I’ve (half-heartedly) participated twice before and came far, far short of the 50,000 word goal.  I find I get bogged down in choosing descriptive nouns and verbs and correcting passive sentences and spelling errors.  My desire to get it right the first time (impossible, I know) gets in my way and I don’t end up finishing the story.  I drive myself crazy with it.

Should I decide to participate this year, my ultimate goal will not be the 50,000 word count.  My primary goal will be to cultivate an ability to let go of my desire to constantly edit.  I want my creativity to flow freely.  I want to see what I am truly capable of accomplishing if I don’t get in my own way.

Lately, I’ve been lax in… well, everything.  I need to get back on track.  I need to plant my butt in the chair and tappity tap tap tap on the keyboard.

Maybe a little NaNo is just what I need.


9 thoughts on “To NaNo or Not to NaNo

    1. Duly noted. However, I believe my idea of fun might be slightly off. If I have two minutes to pee all by myself, away from the intense gaze of a toddler, I have a mental party complete with a disco ball and KC & The Sunshine Band.


      1. Le Clown

        Obviously, you haven’t been sleeping. I remember these long nights, when my daughter was just a toddler. I remember last night indeed.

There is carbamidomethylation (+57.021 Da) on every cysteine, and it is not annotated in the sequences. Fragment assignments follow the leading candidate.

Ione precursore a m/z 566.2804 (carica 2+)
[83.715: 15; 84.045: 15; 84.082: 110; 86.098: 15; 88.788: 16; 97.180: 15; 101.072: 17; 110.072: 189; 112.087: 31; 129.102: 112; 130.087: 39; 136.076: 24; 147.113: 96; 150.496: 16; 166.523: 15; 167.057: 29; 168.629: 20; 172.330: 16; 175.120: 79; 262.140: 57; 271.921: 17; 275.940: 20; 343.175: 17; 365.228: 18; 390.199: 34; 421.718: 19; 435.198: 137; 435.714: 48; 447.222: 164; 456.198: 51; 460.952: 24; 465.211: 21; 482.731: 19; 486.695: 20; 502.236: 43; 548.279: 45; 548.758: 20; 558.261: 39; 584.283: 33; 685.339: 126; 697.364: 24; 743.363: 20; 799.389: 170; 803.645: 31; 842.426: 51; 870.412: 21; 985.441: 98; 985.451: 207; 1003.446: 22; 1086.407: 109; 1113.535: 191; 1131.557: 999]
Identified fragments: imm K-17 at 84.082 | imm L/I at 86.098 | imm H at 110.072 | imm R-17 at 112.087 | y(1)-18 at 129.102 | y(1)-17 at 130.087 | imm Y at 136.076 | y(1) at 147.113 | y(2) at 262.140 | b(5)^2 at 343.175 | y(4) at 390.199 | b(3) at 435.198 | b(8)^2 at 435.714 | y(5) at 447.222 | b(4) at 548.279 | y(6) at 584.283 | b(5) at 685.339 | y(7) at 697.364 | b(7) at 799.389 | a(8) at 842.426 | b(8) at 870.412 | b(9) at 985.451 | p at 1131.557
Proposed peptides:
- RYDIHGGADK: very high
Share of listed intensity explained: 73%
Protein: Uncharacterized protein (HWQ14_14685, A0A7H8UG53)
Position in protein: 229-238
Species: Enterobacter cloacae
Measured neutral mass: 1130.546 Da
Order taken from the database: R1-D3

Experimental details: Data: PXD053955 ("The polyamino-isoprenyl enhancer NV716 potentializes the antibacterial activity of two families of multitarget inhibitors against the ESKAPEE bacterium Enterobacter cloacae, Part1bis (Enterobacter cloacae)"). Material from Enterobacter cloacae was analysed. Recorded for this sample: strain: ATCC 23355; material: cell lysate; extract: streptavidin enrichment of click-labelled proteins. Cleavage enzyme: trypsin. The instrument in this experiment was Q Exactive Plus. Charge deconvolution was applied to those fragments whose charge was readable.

Le Clown


  1. Hi Michelle…

    I hope I’m not intruding. We were writing buddies last year for NanoWriMo, and this year as well. Just wanted to wish you luck. Having a goal is great, even if it isn’t reaching the 50K mark. But merely getting BIC without that pesky editor.

    I’ve been reading a few of your posts, and you are a magnificent and talented writer. Keep up the good work!



    1. Well, hello there, Marvin! Thanks for popping in and paying me such lovely compliments. I’ve been waffling on the NaNo thing this year, but I have a feeling I’ll end up giving it a go. I should probably decide soon, eh?

      Do you have your characters all dressed up and ready to go with a plot in place or are you pantser? I tend to fall on the pantsing side, but by means of procrastination.

      Hmmm… maybe it’s time to pop by NaNoLand and check things out a tad more thoroughly…